A scientist works in the lab o at Tsinghua University's Research Center for Public Health in Beijing, China, March 30, 2020. [Photo/Agencies]
Scientists are now aware that the novel coronavirus is changing its genetic makeup slightly, but the rate of mutation is slow and no evidence of a change in the virus's biology has been found, meaning these minor mutations will not affect current drug and vaccine development, scientists have said.
However, viruses mutate naturally as part of their life cycle, and scientists should pay more attention to mutations that can lead to drug resistance in the long run, Lan Ke, director of the State Key Laboratory of Virology in Wuhan, told China Science Daily, a newspaper run by the Chinese Academy of Sciences.
"Generally speaking, a random mutation has to occur on a relatively less vital part of the viral genome in order to be passed down," he said. "If a mutation occurs on key parts of the genome, such as those related to replicability, the survivability in future copies will likely decrease."
The coronavirus tends to mutate slower compared to other ribonucleic acid viruses, so it will need more time for these small, cumulative changes to alter its function, he said.
At the same time, current drug and vaccine research against the virus focuses on its key genomes and antigens, which have been stable. "So at this moment, the risk of viral mutation undermining vaccine and drug development is low."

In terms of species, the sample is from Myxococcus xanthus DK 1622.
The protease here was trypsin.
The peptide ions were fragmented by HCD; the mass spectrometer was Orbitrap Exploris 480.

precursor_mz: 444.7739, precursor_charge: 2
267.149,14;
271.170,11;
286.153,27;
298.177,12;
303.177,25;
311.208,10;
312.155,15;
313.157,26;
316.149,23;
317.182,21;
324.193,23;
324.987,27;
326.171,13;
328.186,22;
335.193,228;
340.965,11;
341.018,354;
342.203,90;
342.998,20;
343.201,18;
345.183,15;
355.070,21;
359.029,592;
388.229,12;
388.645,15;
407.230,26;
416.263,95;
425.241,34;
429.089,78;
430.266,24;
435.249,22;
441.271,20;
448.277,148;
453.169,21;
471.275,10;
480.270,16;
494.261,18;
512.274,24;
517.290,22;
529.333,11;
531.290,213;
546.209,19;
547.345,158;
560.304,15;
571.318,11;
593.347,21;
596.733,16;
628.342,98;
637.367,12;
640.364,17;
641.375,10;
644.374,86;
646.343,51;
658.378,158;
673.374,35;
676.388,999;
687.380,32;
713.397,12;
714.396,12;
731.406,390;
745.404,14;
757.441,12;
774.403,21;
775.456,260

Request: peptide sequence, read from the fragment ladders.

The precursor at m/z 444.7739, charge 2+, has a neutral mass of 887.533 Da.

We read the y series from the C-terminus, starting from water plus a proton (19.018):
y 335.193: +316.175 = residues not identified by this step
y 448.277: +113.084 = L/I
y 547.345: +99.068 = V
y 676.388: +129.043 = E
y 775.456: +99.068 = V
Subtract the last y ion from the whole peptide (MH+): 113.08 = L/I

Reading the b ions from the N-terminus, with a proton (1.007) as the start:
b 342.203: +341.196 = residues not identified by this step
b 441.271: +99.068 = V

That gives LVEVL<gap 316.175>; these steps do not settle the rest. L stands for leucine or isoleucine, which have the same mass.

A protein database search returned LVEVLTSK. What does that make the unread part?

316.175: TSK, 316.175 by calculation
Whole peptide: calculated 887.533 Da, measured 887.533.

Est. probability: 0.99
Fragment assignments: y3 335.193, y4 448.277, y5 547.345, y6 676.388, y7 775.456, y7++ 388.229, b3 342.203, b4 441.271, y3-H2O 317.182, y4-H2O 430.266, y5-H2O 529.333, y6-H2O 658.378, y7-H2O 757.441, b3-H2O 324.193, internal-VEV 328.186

Lan's remarks came amid a recent study by scientists from Australia and Taiwan of China claiming a coronavirus strain isolated in India carried a mutation that could hinder global vaccine research.
The non-peer reviewed study said the change had occurred in part of the spike protein, a vital part of the virus's exterior that allows it to bind with and enter human cells.
The authors claimed the study has shown that mutation can indeed happen on key parts of the virus, and warned that "current vaccine development against Sars-Cov-2 is at great risk of becoming futile."
However, other experts have pointed out that the startling mutation may be due to technical error during the sequencing process. The results were also produced via computer simulation, which also raised many eyebrows, and lab experiments are needed to verify the claims.
Last month, Zhou Qi, deputy secretary-general of the Chinese Academy of Sciences, said the virus's mutations require further research, and China is conducting a coordinated research effort to evaluate the virus and develop a vaccine.
"All research is under control," he said. "The mutations that we now know have not affected our drug, antibody or vaccine development. We will keep monitoring the mutations the virus generates and plan related research projects accordingly."
Zheng Zhongwei, director of the Development Center for Medical Science and Technology of the National Health Commission, said China has nine ongoing research projects on vaccine development, and some will hopefully enter clinical trials in April.
The five main types of vaccines that China is working on are an inactivated vaccine, recombinant subunit vaccine, adenoviral vector vaccine, live attenuated vaccine and nucleic acid-based vaccine.
A vector vaccine, spearheaded by noted preventive medicine expert Chen Wei, has entered phase two clinical trials in early April. Two inactivated vaccines have also begun phase one clinical trials this month.